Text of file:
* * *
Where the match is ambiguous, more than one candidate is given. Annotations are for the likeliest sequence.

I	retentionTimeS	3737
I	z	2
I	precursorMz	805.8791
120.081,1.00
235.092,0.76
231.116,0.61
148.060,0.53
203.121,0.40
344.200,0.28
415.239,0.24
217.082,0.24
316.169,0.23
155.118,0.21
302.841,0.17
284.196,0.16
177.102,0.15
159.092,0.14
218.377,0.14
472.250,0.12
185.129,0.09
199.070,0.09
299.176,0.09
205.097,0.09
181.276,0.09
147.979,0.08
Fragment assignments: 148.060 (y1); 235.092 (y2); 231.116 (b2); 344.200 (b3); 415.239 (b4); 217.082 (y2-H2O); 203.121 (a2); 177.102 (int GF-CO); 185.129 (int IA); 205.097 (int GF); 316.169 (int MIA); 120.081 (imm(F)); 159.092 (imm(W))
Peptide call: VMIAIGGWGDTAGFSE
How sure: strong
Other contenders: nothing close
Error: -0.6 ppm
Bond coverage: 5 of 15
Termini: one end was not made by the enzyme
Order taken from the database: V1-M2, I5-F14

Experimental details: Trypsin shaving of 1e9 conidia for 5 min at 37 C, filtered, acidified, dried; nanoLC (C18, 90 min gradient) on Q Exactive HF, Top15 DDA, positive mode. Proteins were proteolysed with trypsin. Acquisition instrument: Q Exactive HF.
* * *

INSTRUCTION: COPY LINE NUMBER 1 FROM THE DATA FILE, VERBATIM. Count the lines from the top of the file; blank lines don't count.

Where the match is ambiguous, more than one candidate is given. Annotations are for the likeliest sequence.